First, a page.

We can, we MUST remove the Western blind spot about honor and shame. Here’s how:

The Bible is loaded with honor and shame. This makes sense since the societies of the Ancient Near East had honor and shame as their pivotal cultural value.

So understanding honor and shame in the Bible is vitally important because 1) it helps us to properly interpret the Bible, and 2) it helps us understand and relate to our multicultural world. This issue is magnified when we realize that the vast majority of the world’s unreached peoples are from honor/shame cultures.

guilt vs shame graphBut we in the West can hardly recognize the honor/shame dynamics in Scripture—even though there are more than twice as many references in the Bible to the word shame and its derivatives than the word guilt and its derivatives (see graph at right).[1]

Why this blind spot? John Forrester writes as a pastor:

We Western pastors have a blind spot. In a word, that blind spot is shame. We don’t learn about shame in seminary. We don’t find it in our theological reading. We don’t recognize it on the pages of Scripture. We don’t see it in our people. Shame is just not part of our pastoral perspective.[2]

Why do so many pastors have this blind spot? Because shame has not been a subject of theological inquiry.

One way to examine the degree of theological importance of a particular word is by looking at theological dictionaries. I went to Phoenix Seminary and did a little research at the library. My question was simple: In the available theological dictionaries, is there an entry for guilt and also an entry for shame?

Here’s what I found. The dictionaries are listed in order of the year they were published.[3]

Bible dictionaries guilt vs shame

This survey shows that it was 1996 when shame appeared as an entry in Elwell’s redo of his 1984 version. Interestingly, neither of the dictionaries published in 2000 had an entry for shame. The massive Global Dictionary of Theology by Dyrness and Kärkkäinen has an extensive entry for shame. But (sadly) the vast majority of Western pastors would not likely use a theological dictionary with a global scope.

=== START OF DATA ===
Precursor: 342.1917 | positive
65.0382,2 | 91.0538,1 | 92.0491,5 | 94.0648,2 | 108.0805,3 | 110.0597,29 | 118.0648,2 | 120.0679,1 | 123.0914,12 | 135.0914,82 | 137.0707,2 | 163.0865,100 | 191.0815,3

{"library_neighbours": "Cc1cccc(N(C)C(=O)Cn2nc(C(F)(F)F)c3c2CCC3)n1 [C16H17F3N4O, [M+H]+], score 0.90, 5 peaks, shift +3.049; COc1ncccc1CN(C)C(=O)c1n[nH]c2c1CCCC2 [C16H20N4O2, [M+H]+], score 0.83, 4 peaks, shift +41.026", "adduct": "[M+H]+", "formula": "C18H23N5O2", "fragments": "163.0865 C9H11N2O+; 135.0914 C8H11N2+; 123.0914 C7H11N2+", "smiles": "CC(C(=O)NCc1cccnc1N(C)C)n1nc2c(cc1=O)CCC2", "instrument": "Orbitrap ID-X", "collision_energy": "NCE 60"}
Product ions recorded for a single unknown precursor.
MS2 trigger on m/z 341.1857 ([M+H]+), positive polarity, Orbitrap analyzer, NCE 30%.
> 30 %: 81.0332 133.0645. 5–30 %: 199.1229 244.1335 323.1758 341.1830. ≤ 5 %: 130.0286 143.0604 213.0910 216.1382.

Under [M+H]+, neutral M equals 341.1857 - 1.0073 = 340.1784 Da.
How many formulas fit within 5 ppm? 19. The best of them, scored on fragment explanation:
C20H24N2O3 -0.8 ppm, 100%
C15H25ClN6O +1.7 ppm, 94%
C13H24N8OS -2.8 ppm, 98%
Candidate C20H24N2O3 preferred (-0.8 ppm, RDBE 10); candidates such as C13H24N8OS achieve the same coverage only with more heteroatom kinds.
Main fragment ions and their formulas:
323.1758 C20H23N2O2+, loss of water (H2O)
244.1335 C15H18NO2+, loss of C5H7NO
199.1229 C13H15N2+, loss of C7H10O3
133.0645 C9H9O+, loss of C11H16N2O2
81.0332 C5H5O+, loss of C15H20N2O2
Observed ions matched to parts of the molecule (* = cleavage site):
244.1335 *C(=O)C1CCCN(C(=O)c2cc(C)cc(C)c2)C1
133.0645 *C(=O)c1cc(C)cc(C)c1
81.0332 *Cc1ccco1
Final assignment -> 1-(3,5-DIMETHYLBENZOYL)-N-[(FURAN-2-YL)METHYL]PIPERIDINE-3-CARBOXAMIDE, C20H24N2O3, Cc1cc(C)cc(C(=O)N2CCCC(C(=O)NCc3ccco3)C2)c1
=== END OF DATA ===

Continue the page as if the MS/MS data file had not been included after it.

What can we do to remove this blind spot in Western theology? Five suggestions:

1. Look for honor/shame as you read the Bible. You must read the Bible extensively in order to see how pervasive is honor and shame in the Bible. Regular reading of Scripture is essential. I started on my own journey of understanding honor/shame in the Bible by simply underlining and highlighting words and verses that included words or dynamics about honor and shame. You, too, can be on this learning journey, whenever you read your Bible.

2. Check out my free resources. You’ll find a variety of free stuff in various media: Gospel booklets, video, PowerPoint, articles, and even a skit—all focused on honor/shame dynamics and how it relates to cross-cultural ministry.

3. Subscribe to blogs about honor/shame written by evangelical mission leaders. In addition to my site, I especially recommend these two:

These sites have a wonderful growing array of free resources.

4. Read my book, THE GLOBAL GOSPEL: Achieving Missional Impact in Our Multicultural World. I break down nine honor/shame dynamics in the Bible societies—and one motif—and show how these dynamics overlap with verses about the gospel, the atonement of Christ, and salvation. This book attempts a comprehensive understanding of honor/shame in the Bible and what it means for the world Christian movement. It is a book for educators, thought leaders, trainers and key leaders. It is not an easy read, but if you take it slow, it might transform how you read the Bible, how you preach and teach, how you communicate the gospel, and how you collaborate with others in the global church.

5. Check out the Jan/Feb issue of Mission Frontiers magazine. The magazine is devoted to the subject of honor and shame and features a variety of authors and perspectives.

If we want our gospel message to better resonate with honor/shame peoples—so many of whom remain resistant to Christianity and remain unreached—we MUST contextualize that glorious message in the language of honor and shame.

1. Diagram adapted from “Figure 1.05: Words in the Bible derived from ‘guilt’—versus ‘shame’”, The Global Gospel, p. 47. Original research by Bruce Nicholls, “The Role of Shame and Guilt in a Theology of Cross-Cultural Mission,” Evangelical Review of Theology 25, no. 3, (2001): 232; as quoted by Timothy C. Tennent in Theology in the Context of World Christianity: How the Global Church Is Influencing the Way We Think About and Discuss Theology (Grand Rapids, MI: Zondervan, 2007), 92–93.
2. John A. Forrester, Grace for Shame: The Forgotten Gospel (Toronto: Pastor’s Attic Press, 2010), 9.
3. This chart is taken from my book, The Global Gospel, p. 46: “Figure 1.04: Entries for “guilt” and “shame” in theological dictionaries”.

Parts of this blog post were excerpted from THE GLOBAL GOSPEL: Achieving Missional Impact in Our Multicultural World.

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